Every year, the traders will always introduce some new plant that may or may not be the trend of the season. This year, it seems to be this little plant called a happy plant. Not sure what it's botanical name is but it looks pretty cute with the shoot coming out from the green bulb. These plants and flowers can be obtained along Jalan Tun HS Lee and Jalan Hang Lekir. Walk around the numerous florists and wholesale shops to choose what you want and remember that prices will differ from each area i.e. Petaling Jaya prices are always different from Kuala Lumpur prices.

I am sure you are sick of decorations so let's talk about food. In Chinese homes, there will always be a circular candy tray filled with dried fruits, sweets and candies that are for visiting guests. This is known as Chuen Hop or the tray of togetherness. Each fruit is said to have different significance; coconut for togetherness, candied melon for good health and etc. You can get the different varieties from stalls along Petaling Street and one stall has them all labeled in English for easy reference. My favourites are the long coconut strips.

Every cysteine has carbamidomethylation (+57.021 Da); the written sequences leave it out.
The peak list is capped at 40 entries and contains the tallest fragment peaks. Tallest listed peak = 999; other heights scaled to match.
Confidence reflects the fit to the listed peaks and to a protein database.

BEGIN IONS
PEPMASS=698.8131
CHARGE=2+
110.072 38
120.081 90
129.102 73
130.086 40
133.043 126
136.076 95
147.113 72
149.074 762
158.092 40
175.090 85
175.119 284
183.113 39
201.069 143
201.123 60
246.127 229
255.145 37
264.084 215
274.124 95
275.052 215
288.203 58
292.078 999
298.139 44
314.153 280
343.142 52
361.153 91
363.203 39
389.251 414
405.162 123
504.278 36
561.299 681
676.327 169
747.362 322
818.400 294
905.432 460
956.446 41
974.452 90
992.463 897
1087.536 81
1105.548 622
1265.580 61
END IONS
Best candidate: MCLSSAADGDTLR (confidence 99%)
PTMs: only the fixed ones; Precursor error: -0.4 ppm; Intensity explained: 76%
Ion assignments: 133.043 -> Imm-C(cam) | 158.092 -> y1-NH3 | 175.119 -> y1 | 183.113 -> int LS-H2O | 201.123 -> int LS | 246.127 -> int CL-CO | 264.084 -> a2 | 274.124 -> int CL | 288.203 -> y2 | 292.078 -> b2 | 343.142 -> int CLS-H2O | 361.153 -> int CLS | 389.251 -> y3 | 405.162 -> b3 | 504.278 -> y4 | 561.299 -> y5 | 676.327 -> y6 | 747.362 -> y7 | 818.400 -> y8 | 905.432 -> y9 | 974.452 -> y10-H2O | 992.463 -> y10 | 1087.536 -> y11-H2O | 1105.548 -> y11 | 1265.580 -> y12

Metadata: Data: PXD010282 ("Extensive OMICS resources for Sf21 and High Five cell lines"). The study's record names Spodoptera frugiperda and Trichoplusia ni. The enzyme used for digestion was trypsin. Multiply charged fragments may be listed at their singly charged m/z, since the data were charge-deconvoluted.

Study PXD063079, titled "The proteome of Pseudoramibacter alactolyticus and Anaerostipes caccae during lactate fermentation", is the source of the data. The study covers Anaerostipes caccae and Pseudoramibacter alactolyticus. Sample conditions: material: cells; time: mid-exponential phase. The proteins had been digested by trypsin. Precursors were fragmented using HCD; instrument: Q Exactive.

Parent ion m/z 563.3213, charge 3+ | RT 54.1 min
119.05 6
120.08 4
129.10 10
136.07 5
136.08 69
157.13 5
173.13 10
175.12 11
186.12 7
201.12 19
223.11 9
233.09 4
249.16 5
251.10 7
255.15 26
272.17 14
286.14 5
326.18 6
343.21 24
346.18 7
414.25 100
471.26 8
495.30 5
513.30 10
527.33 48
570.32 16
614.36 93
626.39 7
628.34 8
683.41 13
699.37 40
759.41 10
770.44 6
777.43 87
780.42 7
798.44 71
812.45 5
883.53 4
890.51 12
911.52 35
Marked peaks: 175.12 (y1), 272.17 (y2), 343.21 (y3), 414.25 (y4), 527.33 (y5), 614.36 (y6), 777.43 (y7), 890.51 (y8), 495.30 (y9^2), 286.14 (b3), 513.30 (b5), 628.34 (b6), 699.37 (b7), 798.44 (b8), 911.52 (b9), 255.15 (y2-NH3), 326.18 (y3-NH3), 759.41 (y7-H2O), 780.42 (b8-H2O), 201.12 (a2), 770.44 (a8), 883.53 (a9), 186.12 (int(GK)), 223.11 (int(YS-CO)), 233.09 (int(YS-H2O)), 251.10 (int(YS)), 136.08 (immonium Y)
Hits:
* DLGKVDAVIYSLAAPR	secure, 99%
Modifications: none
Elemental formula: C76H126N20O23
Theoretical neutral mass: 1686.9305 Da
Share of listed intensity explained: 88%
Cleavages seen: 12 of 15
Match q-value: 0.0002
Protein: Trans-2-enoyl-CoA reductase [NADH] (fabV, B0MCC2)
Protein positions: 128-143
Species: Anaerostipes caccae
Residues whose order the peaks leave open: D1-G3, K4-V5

Chinese New Year means great feasts and everyone will flock to dried goods shops like Chai Huat Hin which is along Jalan Tun HS Lee. You stock up all the goodies like sea cucumbers, dried oysters, abalones, chinese mushrooms, fish maw, sharks fin, waxed meats, dried scallops and etc.

Waxed meats are a delicacy you enjoy during the new year and will find it's way to most dishes during the festive season. A popular dish is the Lap Mei Fan which has the different varieties of waxed meats that are steamed with rice and arrowhead (nga ku) slices. The rice is full of the flavours and the oil from the waxed meat which gives it a lovely aroma. There are two stalls selling waxed meats in Petaling Street and I managed to capture this stall owner having some quiet time to reflect before the rush starts on his waxed meats. Besides these stalls you can also get your waxed meats from dried goods stalls like Chai Huat Hin.

These are the different varieties you can get, there are more but I am not too sure what they were in some of the stalls. These pictures feature lap arp (waxed duck), lap cheong (waxed sausage) and liver sausages which are bound in plastic strings. All these preserved meats are smoked and seasoned in China.